Project THINK: Trajectories of Health Ingestive Behaviors and Neurocognition in Kids

  • End date
    Dec 9, 2025
  • participants needed
  • sponsor
    The Miriam Hospital
Updated on 9 August 2021
eating disorder


Overweight/obesity and loss of control eating (characterized by the sense that one cannot control what or how much one is eating) are prevalent among children and adolescents, and both are associated with serious medical and psychosocial health complications. Although our recently published data suggest that youth with these conditions may have relative deficits in neurocognitive functioning, particularly working memory, understanding of how these processes and their neural correlates are related to change and stability in eating and weight-related outcomes over time is limited, thereby impeding development of targeted, optimally timed interventions. The present study aims to assess prospective associations between general and food-specific executive functioning and underlying neural substrates, and eating and weight outcomes among children at varying levels of risk overweight/obesity and eating disorders, which will help guide research efforts towards the development of effective prevention and intervention strategies.


The current study will examine prospective associations among general and food-specific EF and related neural substrates, and the developmental course of weight gain and LOC eating from middle childhood through early adolescence. Specific aims are to:

  1. Investigate prospective associations between general and food-specific EF and z-BMI trajectories. We expect that across risk groups, a) poorer baseline performance on both general and food-specific behavioral EF measures will predict steeper z-BMI gain trajectories; and b) worsening general and food-specific EF will track with the steepest z-BMI gain trajectories.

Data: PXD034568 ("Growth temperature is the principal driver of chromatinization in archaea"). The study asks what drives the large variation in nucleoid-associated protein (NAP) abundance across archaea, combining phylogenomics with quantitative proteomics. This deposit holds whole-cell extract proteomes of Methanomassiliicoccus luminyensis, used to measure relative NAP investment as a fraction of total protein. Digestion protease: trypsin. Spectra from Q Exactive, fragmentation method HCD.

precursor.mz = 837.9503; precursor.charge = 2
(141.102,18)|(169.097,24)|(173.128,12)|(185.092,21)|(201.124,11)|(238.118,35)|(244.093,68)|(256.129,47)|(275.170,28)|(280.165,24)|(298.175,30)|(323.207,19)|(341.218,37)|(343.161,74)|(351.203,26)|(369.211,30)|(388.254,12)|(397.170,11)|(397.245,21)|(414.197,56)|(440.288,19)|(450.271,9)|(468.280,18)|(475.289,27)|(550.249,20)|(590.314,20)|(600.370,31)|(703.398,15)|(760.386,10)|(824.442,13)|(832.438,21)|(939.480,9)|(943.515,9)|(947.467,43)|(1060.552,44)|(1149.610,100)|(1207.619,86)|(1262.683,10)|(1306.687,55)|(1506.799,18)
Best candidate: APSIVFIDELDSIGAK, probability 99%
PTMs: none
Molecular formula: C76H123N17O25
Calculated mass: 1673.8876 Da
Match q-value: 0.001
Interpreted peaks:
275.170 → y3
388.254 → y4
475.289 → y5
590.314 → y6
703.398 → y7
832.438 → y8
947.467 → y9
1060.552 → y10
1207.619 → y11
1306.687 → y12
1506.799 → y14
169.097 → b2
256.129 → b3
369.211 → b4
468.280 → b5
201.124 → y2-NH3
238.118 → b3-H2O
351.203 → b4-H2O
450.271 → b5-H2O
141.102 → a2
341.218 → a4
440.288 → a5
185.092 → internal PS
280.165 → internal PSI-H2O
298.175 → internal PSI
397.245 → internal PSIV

2. Investigate associations between general and food-specific EF and LOC eating trajectories. We expect that across risk groups, a) poorer baseline performance on general and food-specific behavioral EF measures will predict worsening course of LOC eating; and b) worsening general and food-specific EF will track with worsening course of LOC eating.
  3. Investigate prospective associations between EF neural substrates and trajectories of z-BMI and LOC eating. We expect that across risk groups, a) greater activation in prefrontal regions associated with EF (e.g., dorsolateral prefrontal cortex, dorsal cingulate, parietal cortex) during general and food-specific WM tasks, and b) smaller decreases in activation of these regions over 18 months, will predict steeper z-BMI gain trajectories and worsening course of LOC eating.

Condition Obesity, Binge eating, Childhood Obesity, Pediatric Obesity, Binge Eating Disorder, obesity in children, binges
Treatment Observational (not including MRI scanning), Observational (including MRI scanning)
Clinical Study IdentifierNCT04701671
SponsorThe Miriam Hospital
Last Modified on9 August 2021


Yes No Not Sure

Inclusion Criteria

Not currently taking any medications known to affect weight or appetite
Free of any current or past medical or psychiatric conditions known to significantly affect eating or weight (e.g., diabetes, bulimia nervosa), with the exception of binge eating disorder
In the low average range or higher on measures of general intellectual functioning
Free of any conditions affecting executive functioning (e.g., recent concussion, history of traumatic brain injury)
Fluent in English, and able to read and comprehend study materials
Not currently pregnant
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